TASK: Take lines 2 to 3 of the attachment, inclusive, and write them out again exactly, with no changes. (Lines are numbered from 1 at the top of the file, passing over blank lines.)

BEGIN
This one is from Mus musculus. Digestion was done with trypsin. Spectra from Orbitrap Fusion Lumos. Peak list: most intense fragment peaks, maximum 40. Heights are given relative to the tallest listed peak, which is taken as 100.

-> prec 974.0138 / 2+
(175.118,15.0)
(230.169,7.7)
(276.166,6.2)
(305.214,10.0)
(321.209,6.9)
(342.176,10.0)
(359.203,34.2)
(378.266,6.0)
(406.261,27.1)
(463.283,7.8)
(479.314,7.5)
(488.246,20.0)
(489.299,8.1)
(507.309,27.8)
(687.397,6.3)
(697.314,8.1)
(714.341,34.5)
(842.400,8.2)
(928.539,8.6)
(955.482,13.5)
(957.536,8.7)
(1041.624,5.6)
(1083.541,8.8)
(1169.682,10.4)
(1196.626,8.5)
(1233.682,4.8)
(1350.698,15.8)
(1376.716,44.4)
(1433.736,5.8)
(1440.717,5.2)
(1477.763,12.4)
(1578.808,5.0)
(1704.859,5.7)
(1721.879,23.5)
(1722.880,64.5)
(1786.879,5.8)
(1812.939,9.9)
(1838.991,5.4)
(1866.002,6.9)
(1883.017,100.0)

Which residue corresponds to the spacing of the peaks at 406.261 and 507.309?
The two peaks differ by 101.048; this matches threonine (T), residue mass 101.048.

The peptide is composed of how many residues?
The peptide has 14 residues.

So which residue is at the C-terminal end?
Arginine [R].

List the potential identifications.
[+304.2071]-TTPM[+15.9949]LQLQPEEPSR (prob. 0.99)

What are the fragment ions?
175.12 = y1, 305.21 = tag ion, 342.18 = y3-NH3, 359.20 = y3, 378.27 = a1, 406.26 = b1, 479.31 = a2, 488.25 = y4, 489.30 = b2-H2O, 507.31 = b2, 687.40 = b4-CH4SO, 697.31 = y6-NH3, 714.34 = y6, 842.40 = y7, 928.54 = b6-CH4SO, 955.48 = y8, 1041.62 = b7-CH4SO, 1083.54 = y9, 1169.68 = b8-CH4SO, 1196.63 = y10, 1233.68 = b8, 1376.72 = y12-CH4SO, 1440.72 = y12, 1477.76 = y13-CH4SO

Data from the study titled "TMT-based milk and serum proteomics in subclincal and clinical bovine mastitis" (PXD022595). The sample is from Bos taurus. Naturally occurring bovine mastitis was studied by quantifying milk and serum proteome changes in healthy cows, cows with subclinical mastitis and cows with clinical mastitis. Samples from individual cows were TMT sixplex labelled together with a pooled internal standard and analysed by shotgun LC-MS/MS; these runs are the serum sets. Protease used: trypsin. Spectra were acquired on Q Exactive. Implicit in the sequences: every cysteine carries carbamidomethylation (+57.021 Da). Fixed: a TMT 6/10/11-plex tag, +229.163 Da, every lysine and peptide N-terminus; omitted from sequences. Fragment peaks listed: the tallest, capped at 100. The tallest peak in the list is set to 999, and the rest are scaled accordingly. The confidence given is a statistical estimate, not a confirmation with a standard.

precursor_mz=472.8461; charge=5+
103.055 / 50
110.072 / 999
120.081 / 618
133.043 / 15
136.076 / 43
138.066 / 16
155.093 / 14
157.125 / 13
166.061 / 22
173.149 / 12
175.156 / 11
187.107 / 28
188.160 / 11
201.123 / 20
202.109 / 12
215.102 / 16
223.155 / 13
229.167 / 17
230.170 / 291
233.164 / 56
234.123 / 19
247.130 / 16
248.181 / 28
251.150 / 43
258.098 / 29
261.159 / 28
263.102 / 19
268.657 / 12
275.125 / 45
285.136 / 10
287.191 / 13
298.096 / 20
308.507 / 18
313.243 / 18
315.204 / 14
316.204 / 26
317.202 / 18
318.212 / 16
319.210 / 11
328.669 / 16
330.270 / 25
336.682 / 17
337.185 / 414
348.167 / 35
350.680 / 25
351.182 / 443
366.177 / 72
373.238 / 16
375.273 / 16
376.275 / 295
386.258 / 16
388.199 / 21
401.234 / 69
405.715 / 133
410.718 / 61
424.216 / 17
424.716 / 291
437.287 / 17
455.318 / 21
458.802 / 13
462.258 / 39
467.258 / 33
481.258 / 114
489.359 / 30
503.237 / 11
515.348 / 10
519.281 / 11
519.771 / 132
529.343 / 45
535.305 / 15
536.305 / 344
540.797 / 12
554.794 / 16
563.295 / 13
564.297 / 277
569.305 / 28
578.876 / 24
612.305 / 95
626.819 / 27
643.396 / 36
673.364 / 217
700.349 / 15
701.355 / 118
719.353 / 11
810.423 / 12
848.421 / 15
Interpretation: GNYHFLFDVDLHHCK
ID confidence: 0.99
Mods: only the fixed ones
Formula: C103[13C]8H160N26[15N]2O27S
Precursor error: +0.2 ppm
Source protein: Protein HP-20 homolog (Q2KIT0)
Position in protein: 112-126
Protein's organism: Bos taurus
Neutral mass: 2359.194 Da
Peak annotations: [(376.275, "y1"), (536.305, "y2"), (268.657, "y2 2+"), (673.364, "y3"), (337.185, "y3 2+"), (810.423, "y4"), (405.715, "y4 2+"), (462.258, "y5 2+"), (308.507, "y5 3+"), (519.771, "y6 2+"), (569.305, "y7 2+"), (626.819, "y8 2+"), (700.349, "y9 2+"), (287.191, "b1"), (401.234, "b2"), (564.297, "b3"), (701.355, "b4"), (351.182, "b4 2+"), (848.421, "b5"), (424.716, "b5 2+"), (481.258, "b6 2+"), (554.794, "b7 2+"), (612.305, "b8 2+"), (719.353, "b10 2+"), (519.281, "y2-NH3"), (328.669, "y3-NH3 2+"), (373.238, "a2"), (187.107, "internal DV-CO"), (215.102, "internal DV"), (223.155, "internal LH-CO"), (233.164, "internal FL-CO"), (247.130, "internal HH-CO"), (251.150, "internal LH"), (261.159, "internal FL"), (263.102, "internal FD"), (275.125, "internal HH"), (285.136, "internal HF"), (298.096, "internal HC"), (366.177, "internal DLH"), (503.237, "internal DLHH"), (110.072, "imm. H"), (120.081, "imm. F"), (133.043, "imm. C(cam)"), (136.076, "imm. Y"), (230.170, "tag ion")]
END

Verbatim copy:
-> prec 974.0138 / 2+
(175.118,15.0)